Page 9 of 29 FirstFirst ... 789101119 ... LastLast
Results 161 to 180 of 565
  1. #161
    Join Date
    Feb 2010
    Location
    New York City, NY
    Posts
    4,317

    Default Re: Going Treatment Free - step 1

    Sol:

    I think that step 1 should be deciding how you're going to deal with the sick colonies that aren't 'resistant'.

    Step 2 should be deciding where you'll get bee since you need to order them months in advance. (No, I don't get a crack at swarms here in the city, Tony Bees and Andy have it sewn up!)

    Step 3 getting everything else ready.

  2. #162
    Join Date
    Feb 2010
    Location
    New York City, NY
    Posts
    4,317

    Default Re: Going Treatment Free - step 1

    I might add another item as step 1 after having read a post on state by state bee laws...

    Become familiar with local bee laws.

    I found something in the law of Vermont for example that might require dealing with diseased colonies:

    http://www.leg.state.vt.us/statutes/...06&Chapter=172

  3. #163
    Join Date
    Jul 2010
    Location
    Auckland,Auckland,New Zealand
    Posts
    5,991

    Default Re: Going Treatment Free - step 1

    Quote Originally Posted by Solomon Parker View Post
    your lack of reading comprehension. Remember yesterday when you claimed that someone said they had lost no hives after going treatment free and you conveniently left out the words "to pestilence" even though you quoted them,
    Isn't making it seem like I said something I didn't, a straw man Solomon? well, that's what you just did to me and you do it constantly. I did not miss out the word pestilence when I quoted them, that's just your lack of reading comprehension. Here is a link to the post, post #19
    http://www.beesource.com/forums/show...81739-Confused
    You did not comprehend what was said. When I quoted them the quote was a cut and paste, exactly what they said. It included the words "and pestilence" that you are so worried about. When I was talking about what is said generically on the TF forum, I didn't use the words "and pestilence" constantly, I wasn't quoting any particular person either. Check your own reading comprehension.

    Quote Originally Posted by Solomon Parker View Post
    And call me Solomon or Mr. Parker, not Sol, not Parker, and not anything else.
    You once asked me to call you Sol. Changed your mind now? Everybody calls you Sol.

    Didn't want to dredge up the argument again, but don't appreciate being lied about.
    Last edited by Oldtimer; 05-03-2013 at 03:07 PM.
    44 years, been commercial, outfits up to 4000 hives, now 120 hives and 200 nucs as a hobby, selling bees. T (mostly).

  4. #164
    Join Date
    Feb 2010
    Location
    New York City, NY
    Posts
    4,317

    Default Re: Going Treatment Free - step 1

    Having reviewed a bunch of the state bee laws, I would say that step 1 would be to become familiar with the laws of your state, and that you should have a nuisance abatement plan for dealing with sick/nonresistant colonies.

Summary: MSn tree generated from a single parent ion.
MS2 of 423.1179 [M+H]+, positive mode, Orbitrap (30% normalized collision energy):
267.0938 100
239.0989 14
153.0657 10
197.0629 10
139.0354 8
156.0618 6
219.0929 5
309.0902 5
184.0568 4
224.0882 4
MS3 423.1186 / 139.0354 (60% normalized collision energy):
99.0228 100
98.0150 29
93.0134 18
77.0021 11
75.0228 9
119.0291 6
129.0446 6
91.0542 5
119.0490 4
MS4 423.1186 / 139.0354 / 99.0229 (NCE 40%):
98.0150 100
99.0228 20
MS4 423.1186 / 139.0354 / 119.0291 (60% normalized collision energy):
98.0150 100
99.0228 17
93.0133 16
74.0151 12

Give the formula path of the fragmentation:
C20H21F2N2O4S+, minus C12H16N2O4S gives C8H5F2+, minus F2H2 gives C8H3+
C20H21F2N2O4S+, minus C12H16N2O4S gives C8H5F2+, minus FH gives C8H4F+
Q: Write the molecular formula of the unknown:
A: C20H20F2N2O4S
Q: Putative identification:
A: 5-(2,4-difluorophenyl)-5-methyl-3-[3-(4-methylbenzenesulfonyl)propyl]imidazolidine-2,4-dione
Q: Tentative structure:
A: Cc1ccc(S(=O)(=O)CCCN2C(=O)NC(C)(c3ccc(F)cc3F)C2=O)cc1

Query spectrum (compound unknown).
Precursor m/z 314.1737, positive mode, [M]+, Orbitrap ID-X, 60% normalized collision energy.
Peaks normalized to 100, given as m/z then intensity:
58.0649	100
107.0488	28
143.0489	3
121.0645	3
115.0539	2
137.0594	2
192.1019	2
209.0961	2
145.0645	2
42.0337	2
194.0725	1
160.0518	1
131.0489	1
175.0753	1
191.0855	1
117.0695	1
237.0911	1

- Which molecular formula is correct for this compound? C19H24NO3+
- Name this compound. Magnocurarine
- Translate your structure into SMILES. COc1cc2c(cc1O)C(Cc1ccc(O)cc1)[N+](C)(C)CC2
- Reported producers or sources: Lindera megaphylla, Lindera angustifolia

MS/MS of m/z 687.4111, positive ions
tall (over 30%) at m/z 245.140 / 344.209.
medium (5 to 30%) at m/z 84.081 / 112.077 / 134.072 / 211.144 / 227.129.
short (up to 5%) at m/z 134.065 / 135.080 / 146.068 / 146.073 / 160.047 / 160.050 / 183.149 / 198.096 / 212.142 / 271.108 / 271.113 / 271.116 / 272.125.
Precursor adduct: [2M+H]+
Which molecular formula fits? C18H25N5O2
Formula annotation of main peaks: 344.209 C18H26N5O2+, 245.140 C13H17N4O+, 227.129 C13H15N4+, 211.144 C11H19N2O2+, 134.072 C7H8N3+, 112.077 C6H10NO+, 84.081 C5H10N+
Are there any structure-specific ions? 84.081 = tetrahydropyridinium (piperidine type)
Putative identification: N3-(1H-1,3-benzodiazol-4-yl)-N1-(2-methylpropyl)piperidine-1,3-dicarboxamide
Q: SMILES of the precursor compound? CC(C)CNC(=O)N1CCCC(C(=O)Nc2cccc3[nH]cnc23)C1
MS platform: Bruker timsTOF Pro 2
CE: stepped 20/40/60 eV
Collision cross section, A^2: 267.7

5. #165
    Join Date
    Oct 2010
    Location
    Baker Oregon
    Posts
    2,372

    Default Re: Going Treatment Free - step 1

    And to rekindle the fire...

    "Starvation is a severe deficiency in caloric energy, nutrient, and vitamin intake. It is the most extreme form of malnutrition."
    http://en.wikipedia.org/wiki/Starvation
    Dan Hayden 4 Years. 9 hives. Tx Free. USDA Zone 5b.

  6. #166
    Join Date
    Apr 2012
    Location
    Gainesboro, Tennessee, USA.
    Posts
    398

    Default Re: Going Treatment Free - step 1

    I think it is fair to say that there are plenty of beekeepers who experience large losses who use chemicals. Just as many (or more) than those who use no treatments or non standard methods like sugar dusting.

    In comparison to other agricultural pursuits I firmly believe that the keeping of bees is furthest behind in getting educated information to new beekeepers and to those who would make beekeeping their livelihood. Other farm pursuits such as cattle, swine, poultry, etc. are more common and have much better, easier information on the subject.

    That being said, there will always be those who get in and get out. Be it cattle, bees, or alpacas.

    Anyone who expects success right away is kidding themselves. I keep bees and farm fulltime. Tell me about the learning curves!

    Even so, success (whether fulltime or getting the honey from two hives) needs to one day, (at least) pay for itself in my book.

    We need to all as a whole be better bee propagators. That should be a standard fundamental yet it seems not near as many do it successfully as there needs to be. It does not have to be about grafting cells. Just making splits is sufficient and good practice for all beekeepers. Creating local stocks use to local flows and local weather conditions needs to be encouraged through educating.